The evidence before the circuit court at the evidentiary hearing consisted of the transcripts of the trials and sentencing hearings of defendant and LaBoy. No additional testimony was presented. Defense counsel preceded her argument with a summary of the factors relevant in the analysis of sentencing disparity: the relative culpability of the offenders (Gleckler, 82 Ill. 2d at 166), their rehabilitative prospects (Gleckler, 82 Ill. 2d at 171), and their criminal histories (Gleckler, 82 Ill. 2d at 170-71). Defense counsel argued that defendant's only criminal record, prior to being found guilty of these three murders, was for unlawful possession of a weapon. He received a sentence of probation. In contrast, after the murders at issue here, but before his trial, LaBoy was convicted of three major felonies, all involving armed violence, and one of which was the attempted aggravated sexual assault of a 16-year-old girl. Counsel also noted that defendant has been a model prisoner for 20 years, thus demonstrating his potential for rehabilitation, while LaBoy's subsequent actions show that he is unlikely to ever be rehabilitated. In addition, LaBoy took pleasure in the three murders, smiling and licking the blood from his fingers in a "particularly ghoulish" display that further demonstrated his lack of rehabilitative potential. As to the relative culpability of the two, counsel argued that it was LaBoy who initiated the beating of Michael and then rejected Ruiz's plan to use a gun and produced the knife. Defendant had "no role" in the killings of Arthur and Frank. He did stab Michael, but so did LaBoy. LaBoy also took the lead in the attempt to wipe down the car and dispose of the murder weapon. Counsel also pointed to the State's closing argument at LaBoy's trial that he was the principal in at least two of the killings while defendant was merely aiding and abetting. Defense counsel concluded that LaBoy was the "worst actor" under all three factors of the analysis.

The State responded that defendant was an "active and willing participant" in all three killings. He participated in the beating of Michael, took part in setting up the murder, encouraged LaBoy to use a knife instead of a gun, escorted two of the victims back to the car to their deaths, and actually killed one of them. Thus, he was not simply a follower or bystander.

The State also explained that the evidence presented in the two cases was slightly different. At defendant's trial, his own statement about his role in the events of that night was introduced into evidence. The statement was not admitted in the LaBoy trial. Aviles' testimony was the linchpin of the State's case against LaBoy, but Aviles' perspective was slightly different from defendant's and, as a result, different facts were emphasized. For example, because Aviles walked away from the scene for a while, he did not observe some of the events that defendant described. Aviles portrayed LaBoy as the ringleader, while defendant's version suggested that he, Ruiz, and LaBoy were equals in this regard.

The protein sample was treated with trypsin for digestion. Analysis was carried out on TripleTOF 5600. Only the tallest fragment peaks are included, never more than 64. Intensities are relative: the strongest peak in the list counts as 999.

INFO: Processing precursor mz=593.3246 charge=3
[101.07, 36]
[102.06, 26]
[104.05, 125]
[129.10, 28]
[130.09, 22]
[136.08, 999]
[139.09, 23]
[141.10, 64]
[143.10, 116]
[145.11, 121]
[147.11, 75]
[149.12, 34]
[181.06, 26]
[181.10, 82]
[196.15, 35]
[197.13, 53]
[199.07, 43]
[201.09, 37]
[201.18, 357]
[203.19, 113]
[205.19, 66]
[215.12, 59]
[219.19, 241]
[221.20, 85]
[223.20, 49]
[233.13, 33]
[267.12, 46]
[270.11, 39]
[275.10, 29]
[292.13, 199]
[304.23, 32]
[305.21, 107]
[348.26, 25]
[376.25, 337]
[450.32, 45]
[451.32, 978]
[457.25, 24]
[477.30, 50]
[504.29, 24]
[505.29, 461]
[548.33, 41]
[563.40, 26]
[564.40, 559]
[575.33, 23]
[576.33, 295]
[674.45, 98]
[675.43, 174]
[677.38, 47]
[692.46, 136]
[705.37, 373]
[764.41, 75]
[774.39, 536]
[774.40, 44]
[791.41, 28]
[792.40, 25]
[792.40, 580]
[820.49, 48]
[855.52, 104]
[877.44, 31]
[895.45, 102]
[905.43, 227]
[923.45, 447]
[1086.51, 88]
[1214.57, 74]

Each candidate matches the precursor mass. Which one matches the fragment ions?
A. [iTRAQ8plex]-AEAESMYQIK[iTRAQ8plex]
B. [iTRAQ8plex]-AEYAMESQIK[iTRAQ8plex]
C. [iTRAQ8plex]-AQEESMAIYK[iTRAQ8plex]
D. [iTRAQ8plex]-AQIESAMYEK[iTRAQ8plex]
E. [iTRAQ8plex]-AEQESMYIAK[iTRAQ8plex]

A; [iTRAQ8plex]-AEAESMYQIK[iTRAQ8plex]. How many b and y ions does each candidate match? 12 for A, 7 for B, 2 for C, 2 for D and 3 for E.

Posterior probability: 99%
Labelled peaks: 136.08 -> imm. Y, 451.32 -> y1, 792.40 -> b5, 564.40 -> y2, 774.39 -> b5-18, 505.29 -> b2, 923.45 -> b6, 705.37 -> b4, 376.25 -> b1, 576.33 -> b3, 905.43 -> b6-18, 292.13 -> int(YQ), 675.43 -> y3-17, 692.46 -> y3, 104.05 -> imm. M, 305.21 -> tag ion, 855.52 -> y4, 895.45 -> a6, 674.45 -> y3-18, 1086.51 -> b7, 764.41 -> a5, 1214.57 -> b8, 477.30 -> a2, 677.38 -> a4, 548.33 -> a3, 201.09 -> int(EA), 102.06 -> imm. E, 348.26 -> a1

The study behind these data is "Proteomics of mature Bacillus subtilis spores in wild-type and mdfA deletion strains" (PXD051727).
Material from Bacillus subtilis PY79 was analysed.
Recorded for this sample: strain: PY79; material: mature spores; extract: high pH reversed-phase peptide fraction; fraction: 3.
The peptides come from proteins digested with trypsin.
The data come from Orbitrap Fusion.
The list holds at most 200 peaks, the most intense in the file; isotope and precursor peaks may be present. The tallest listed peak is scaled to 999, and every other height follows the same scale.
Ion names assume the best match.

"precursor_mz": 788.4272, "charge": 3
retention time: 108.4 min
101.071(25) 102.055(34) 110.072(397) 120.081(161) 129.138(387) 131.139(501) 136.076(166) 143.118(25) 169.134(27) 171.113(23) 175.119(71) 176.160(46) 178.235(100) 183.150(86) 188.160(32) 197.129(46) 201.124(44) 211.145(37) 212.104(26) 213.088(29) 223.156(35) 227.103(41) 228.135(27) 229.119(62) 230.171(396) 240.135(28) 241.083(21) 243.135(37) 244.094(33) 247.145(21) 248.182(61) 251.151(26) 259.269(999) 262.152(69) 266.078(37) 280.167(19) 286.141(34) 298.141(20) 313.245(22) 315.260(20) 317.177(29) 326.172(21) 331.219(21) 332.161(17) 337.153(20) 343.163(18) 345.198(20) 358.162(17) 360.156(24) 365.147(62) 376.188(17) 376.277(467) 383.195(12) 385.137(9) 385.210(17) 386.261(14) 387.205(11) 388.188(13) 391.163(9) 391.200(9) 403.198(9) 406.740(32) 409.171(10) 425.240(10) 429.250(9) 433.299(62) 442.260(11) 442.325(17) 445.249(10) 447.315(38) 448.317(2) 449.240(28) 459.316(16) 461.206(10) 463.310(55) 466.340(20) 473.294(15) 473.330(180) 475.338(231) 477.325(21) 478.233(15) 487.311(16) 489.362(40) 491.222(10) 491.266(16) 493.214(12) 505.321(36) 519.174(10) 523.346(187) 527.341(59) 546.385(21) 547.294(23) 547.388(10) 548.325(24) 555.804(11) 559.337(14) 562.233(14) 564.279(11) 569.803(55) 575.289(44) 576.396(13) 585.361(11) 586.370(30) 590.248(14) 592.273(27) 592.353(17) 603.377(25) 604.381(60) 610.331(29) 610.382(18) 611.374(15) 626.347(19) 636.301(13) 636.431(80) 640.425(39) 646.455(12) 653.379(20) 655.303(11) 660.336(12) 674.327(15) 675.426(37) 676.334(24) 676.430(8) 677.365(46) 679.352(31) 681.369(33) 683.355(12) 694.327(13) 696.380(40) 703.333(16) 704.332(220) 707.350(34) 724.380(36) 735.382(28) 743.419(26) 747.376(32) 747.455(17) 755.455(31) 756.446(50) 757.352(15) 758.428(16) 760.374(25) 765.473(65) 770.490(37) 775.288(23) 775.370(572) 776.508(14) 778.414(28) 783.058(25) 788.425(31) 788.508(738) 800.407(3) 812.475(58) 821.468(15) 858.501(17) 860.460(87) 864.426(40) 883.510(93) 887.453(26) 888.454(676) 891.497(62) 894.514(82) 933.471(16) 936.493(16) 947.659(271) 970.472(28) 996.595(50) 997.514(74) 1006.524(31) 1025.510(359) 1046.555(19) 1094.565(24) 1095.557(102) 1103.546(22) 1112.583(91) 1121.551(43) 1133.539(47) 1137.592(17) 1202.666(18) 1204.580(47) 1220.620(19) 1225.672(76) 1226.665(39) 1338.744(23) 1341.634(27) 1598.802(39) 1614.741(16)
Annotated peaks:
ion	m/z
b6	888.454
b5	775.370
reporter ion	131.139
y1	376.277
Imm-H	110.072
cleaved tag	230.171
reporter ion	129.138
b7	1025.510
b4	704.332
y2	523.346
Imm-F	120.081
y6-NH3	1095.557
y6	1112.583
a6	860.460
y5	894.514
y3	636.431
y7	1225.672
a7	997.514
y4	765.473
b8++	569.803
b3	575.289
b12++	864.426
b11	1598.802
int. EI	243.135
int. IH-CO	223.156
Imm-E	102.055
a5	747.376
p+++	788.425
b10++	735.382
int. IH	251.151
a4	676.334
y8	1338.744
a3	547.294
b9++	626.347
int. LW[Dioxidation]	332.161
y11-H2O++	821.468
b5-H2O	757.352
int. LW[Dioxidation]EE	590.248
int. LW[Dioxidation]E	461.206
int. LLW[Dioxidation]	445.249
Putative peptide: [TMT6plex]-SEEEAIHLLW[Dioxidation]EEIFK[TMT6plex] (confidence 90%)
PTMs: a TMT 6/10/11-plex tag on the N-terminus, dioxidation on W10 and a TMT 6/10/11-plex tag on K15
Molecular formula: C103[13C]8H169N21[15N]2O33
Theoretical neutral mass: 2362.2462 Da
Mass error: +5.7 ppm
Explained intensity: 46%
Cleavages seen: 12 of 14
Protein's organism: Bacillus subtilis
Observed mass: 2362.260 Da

The State argued that defendant is the "most culpable" of the four killers because he took a "more active role" in setting up the murders. He forced two of the victims to lie face down in the snow while they waited to be taken back to the car where they were murdered. He urged LaBoy to slice Frank's throat and "savagely murdered" Michael. Ruiz may have come up with the initial plan or, perhaps, "was the first to speak it aloud," but defendant "kept it going." As to rehabilitative potential, the State acknowledged that LaBoy had been convicted of several violent felonies during the years it took to bring him to trial for these killings and that these convictions demonstrated his lack of potential. However, defendant's own words and actions demonstrated his lack of rehabilitative potential. He showed no remorse and stated that he would kill again if it were a sure thing. He tried to arrange for another murder from his jail cell. In conclusion, the State argued that both defendant and LaBoy should have received the death penalty; however, just because one or more of the LaBoy jurors were not convinced of this, defendant's death sentence is not rendered unconstitutional.

Defense counsel pointed out that, at each trial, the prosecutor argued that the person on trial was the most culpable. Such conduct by the prosecutors, counsel argued, is "scandalous." The State responded that such argument is merely advocacy.

At the conclusion of the evidentiary hearing, the circuit court found that: (1) defendant was "as involved" as LaBoy and was an active and willing participant in the killings; (2) LaBoy had a more significant criminal history "at the time of their respective sentencings" than did defendant; and (3) and at the time he was sentenced, defendant was "a ruthless killer who exhibited absolutely no remorse for his crime and, in fact, indicated that he would do it again if he could get away with it," revealing that his potential for rehabilitation was ...